For the survey among nurses, all Dutch dialysis centers (both in and outside of the hospital) were approached for participation (n = 63). Thirty-four centers (54.0%) agreed on participation, and all their employed dialysis nurses and nurses specialized in nephrology received a questionnaire (n = 1171) at their work address. An e-mail was sent to non-responding centers received 2 and/or 4 months after the initial invitation as a reminder. Participating centers received a motivational e-mail after 4 months asking them to motivate their staff on returning the questionnaire. In addition, 40 questionnaires were handed out during an informative meeting for nurses specialized in nephrology resulting in a total of 1211 distributed questionnaires.

Instrument design

The authors developed both questionnaires as validated instruments for assessing the aims of the studies were not available. The questionnaires were derived from instruments used in previous studies evaluating healthcare in medical departments [10, 11, 12, 13]. Contents were based on issues described in the literature and additional topics identified by the authors. The classification of renal failure was according to K/DOQI clinical guidelines [9]. Both questionnaires were part of surveys that evaluated the discussion of sexual dysfunction as well. The items on sexual dysfunction were studied separately [14]. The questionnaire used in the nephrologist study was pilot-tested for content, length, and comprehensiveness by nephrologists and nephrology residents from the Leiden University Medical Centre (n = 7). No modifications were made as no remarks were made. The first sheet of the questionnaire contained demographic questions and an opt-out possibility. The (remaining) ten items assessed:
  • Guidelines on fertility care within the nephrology department.

  • Nephrologists’ practice patterns regarding informing, discussing, and counseling on fertility, including referral to physicians specialized in fertility.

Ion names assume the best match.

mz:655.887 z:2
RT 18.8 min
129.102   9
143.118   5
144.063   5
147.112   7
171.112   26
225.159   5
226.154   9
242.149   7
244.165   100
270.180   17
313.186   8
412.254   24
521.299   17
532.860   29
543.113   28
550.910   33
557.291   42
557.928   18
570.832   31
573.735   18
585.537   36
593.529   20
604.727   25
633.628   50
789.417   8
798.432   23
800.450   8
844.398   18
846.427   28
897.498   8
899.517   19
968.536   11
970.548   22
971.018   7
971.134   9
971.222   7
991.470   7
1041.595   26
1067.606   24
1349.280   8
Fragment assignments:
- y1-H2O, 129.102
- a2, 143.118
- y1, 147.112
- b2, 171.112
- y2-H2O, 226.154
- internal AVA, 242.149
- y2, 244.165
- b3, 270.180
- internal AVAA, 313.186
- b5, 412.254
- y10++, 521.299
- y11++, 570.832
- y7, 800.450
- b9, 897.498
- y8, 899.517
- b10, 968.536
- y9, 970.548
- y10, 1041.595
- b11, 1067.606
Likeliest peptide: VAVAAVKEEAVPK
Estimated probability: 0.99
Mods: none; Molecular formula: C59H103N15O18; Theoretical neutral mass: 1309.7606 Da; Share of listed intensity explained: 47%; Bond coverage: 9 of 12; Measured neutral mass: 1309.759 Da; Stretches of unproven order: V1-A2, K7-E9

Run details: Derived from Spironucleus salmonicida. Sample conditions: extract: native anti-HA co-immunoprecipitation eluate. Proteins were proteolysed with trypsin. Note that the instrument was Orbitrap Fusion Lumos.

• Fertility subjects addressed by the nephrologist.

The nurses’ questionnaire was pilot-tested at the Leiden University Medical Centre as well. Twenty-three nurses working in the dialysis department inspected layout, linguistics, and comprehensiveness of items. No comments were made, so the final questionnaire was identical. Demographic questions and an opt-out possibility were placed on the first sheet; the other ten questions assessed:
  • Guidelines on fertility care within the dialysis or nephrology department.

  • Nurses’ practice patterns regarding informing, discussing, and counseling on fertility with dialysis patients.

  • Competence of the nurse in providing fertility care to dialysis patients.

  • Possible barriers to discussing fertility with dialysis patients.

  • Current knowledge and education on fertility in dialysis patients, including influence on fertility care currently provided by the nurse.

  • Tools that could assist in providing fertility care to dialysis patients.

Data analysis

Data were analyzed using IBM SPSS statistics 23 (SPSS Inc., Chicago, IL, USA). Descriptive statistics were used to describe demographic information and the answers given by the respondents. Bivariate associations were calculated using the Cochran–Armitage trend test. Two-sided p values of <0.05 were considered statistically significant.